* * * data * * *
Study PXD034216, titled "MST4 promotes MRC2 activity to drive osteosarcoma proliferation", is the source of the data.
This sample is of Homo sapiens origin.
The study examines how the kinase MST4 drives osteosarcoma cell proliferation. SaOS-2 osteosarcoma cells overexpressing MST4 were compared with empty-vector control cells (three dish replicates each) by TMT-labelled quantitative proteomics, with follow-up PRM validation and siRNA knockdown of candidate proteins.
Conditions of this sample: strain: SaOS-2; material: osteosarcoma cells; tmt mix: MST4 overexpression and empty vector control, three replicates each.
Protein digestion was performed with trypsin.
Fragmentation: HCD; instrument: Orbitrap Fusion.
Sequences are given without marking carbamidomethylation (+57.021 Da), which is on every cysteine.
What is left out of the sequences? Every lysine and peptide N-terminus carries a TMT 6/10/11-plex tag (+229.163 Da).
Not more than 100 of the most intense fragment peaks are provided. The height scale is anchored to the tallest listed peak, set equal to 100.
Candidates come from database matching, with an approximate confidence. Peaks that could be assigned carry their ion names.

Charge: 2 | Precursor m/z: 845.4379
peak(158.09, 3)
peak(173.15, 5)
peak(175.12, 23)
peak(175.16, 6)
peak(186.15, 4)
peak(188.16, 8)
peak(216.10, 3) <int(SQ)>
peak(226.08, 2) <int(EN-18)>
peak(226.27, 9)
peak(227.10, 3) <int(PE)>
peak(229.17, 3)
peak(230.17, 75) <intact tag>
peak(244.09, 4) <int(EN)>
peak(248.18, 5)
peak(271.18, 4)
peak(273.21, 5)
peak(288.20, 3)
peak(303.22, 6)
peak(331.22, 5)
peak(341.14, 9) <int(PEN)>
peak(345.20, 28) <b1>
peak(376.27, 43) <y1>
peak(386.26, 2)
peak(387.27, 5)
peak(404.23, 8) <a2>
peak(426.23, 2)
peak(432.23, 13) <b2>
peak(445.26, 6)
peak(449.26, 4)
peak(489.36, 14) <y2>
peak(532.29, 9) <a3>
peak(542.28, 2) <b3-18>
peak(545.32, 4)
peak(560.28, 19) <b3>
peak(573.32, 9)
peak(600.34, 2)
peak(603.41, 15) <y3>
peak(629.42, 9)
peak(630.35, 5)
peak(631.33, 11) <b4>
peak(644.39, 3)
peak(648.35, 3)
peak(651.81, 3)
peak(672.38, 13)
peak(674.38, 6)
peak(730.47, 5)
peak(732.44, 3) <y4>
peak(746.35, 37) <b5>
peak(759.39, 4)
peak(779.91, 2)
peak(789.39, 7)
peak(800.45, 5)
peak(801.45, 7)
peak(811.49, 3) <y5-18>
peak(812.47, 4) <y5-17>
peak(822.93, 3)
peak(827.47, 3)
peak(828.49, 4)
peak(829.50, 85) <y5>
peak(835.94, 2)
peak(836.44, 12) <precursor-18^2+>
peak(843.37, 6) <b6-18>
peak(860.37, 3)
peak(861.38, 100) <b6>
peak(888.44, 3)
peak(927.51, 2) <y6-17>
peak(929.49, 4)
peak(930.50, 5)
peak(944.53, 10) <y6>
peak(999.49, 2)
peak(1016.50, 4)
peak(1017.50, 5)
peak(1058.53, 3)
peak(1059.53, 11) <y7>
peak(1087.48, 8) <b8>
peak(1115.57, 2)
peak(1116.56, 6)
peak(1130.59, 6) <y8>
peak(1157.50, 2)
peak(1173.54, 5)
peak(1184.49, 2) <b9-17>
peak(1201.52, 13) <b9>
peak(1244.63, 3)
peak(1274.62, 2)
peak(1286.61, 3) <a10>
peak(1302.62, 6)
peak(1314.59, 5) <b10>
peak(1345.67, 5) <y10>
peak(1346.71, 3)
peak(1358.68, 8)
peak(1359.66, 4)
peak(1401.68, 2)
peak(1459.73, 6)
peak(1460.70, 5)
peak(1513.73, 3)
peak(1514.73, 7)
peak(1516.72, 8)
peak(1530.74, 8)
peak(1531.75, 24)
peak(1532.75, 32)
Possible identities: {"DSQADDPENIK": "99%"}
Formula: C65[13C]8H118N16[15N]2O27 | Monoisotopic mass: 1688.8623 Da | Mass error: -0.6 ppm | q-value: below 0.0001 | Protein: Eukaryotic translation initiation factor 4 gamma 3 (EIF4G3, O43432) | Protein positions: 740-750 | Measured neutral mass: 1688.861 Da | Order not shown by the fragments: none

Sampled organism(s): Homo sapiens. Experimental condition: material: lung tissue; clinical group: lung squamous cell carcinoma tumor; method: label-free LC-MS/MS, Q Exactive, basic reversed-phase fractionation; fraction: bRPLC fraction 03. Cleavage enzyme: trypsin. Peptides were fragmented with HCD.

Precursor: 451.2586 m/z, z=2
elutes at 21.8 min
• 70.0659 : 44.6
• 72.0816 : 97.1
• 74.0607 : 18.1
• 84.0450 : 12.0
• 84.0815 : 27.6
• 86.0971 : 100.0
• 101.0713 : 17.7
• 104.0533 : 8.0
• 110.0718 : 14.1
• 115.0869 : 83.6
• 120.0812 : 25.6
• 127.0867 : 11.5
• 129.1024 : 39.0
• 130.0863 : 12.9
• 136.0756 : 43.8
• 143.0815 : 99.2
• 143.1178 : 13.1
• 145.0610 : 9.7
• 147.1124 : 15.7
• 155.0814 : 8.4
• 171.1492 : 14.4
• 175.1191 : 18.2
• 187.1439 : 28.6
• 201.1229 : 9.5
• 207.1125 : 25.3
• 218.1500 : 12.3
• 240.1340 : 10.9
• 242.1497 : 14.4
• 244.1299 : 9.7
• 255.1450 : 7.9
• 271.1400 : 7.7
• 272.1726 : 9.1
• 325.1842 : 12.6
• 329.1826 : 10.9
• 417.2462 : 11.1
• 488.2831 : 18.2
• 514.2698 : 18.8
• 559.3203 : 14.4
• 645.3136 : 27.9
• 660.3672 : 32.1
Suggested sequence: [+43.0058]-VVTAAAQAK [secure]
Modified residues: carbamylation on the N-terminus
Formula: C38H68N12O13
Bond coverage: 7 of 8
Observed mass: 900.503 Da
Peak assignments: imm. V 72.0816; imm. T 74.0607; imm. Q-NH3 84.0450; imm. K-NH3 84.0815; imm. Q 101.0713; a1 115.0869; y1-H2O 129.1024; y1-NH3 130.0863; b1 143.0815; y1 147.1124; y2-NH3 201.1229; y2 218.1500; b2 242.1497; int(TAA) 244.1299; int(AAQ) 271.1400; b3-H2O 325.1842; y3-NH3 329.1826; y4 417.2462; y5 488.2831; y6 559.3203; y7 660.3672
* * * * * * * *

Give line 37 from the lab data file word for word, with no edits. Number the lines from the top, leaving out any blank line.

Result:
peak(426.23, 2)